More txangurro, please


I remember the first time I saw a crumb-catcher. You know, one of those thin, metal implements waiters use in fine restaurants to sweep away the crumbs at the end of the entrees and before the desserts and coffee are served. I was so wowed that someone would think of that detail and even invent an instrument for that purpose and that purpose alone. It made me feel special, because I was a person who shouldn’t have crumbs on her table as she ate her dessert.

In a way, I’m much more cynical and jaded now. I only consider one or two meals as having been absolutely perfect, from the perfectly cooked food to the perfect service, where everything was like magic. I’ve been around the crumb-catcher block. But I am proud to say that I am a woman who can still enjoy an imperfect meal and with gusto.

After my gluttonous meal almost killed me on Monday, I set Tuesday aside for the three-course menu del día at the Restaurante Kursaal, housed in the modern, glassy building of the same name on Playa de Zurriola. The restaurant is owned and managed by Martín Berasategui, one of the giants of Spanish nueva cocina, though it’s clearly not his crown jewel. But for 18 Euros or so, we mere peons get to choose from a broad menu of appetizers, entrees, and desserts.

I was excited when my first course arrived, the “arroz cremoso con mejillones” or risotto with mussels. Sadly, it was inedible. The rice was cooked to just the right consistency, maintaining integrity in each grain while being creamy, but, oh and such a big but, there was too much salt. And I like salt. A lot. I was pretty sad, actually. I don’t like to get disappointed by legends.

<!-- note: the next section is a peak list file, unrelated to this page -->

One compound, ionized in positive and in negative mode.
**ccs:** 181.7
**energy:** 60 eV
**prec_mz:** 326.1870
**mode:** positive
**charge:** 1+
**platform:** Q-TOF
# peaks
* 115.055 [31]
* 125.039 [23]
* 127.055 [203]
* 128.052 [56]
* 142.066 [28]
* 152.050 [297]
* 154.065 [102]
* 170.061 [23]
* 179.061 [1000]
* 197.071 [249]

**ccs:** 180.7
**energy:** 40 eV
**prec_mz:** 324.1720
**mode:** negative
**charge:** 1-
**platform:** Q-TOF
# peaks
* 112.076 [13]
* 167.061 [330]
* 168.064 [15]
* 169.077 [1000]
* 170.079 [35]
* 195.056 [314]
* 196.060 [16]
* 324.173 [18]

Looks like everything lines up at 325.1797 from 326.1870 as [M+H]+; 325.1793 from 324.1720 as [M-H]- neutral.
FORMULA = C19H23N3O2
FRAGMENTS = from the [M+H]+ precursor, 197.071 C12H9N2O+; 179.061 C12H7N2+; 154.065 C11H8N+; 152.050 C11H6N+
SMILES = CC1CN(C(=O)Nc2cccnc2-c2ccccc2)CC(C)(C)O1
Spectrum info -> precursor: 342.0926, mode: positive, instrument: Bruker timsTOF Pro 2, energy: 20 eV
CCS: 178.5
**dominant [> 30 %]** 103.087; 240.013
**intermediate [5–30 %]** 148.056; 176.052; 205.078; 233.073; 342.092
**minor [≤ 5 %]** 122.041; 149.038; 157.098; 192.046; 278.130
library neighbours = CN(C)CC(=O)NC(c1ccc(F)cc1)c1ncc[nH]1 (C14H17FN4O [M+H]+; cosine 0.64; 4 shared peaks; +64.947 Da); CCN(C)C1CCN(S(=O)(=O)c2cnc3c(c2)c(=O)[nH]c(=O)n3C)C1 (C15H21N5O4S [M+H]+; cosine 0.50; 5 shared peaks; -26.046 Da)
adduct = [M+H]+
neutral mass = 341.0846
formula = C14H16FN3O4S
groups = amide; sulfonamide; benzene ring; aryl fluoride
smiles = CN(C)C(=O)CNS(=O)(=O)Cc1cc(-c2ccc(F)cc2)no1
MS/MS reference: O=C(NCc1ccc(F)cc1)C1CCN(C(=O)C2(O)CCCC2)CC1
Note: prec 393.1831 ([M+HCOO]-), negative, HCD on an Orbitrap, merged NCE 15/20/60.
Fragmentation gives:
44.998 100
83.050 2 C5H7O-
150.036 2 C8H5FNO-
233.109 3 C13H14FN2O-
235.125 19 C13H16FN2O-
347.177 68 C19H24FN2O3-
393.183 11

And then my second course arrived, “txangurro a la donostia,” or spider crab in the style of San Sebastian. There was the requisite foam, which I actually quite enjoyed because it was interesting to taste the unique flavor of parsley in a different form. But more impressively, the txangurro! It had been shredded and then cooked in a tomato sauce that was both interesting and comforting, a difficult balance to be sure. I loved it. Honestly, just to have someone pick out the meat for you is worth a small fortune. According to Mark’s Kurlansky, “A Basque History of the World,” the Basques are the only ones to eat this tiny crab with its sweet but challenging meat, and I thank them for having discovered how delicious it is.

The dessert was another surprise, a cross between a bread-pudding and a tres leches cake, super soft and sweet in the middle, the sweetness saved only by the very distinct and sure flavor of burned sugar. It was full-on burned sugar, too, not the caramely top of crème brulee or crema catalana. I was impressed how the two flavors worked together, not just balancing each other out but almost aggressively pushing against each other. Yummy. The lemon ice cream was wonderful too, so creamy it was more like crème fraiche than lemon.

All in all, I was quite happy. It wasn’t a perfect meal, but neither am I.

(A tip: if you want to have every culinary choice available to you in San Sebastian, do not visit in November. It seems like half the restaurants and tapas bars here have gone on vacation and in the European-style, for three weeks to a whole month. I am anxiously awaiting the reopening of Aloña Berri tomorrow, but I’ve had to tell myself, “próxima vez” to La Cuchara de San Telmo, El Fuego Negro, and other celebrated dining establishments.)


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One Response to “More txangurro, please”

  1. Lina Says:

    no foam on the dessert?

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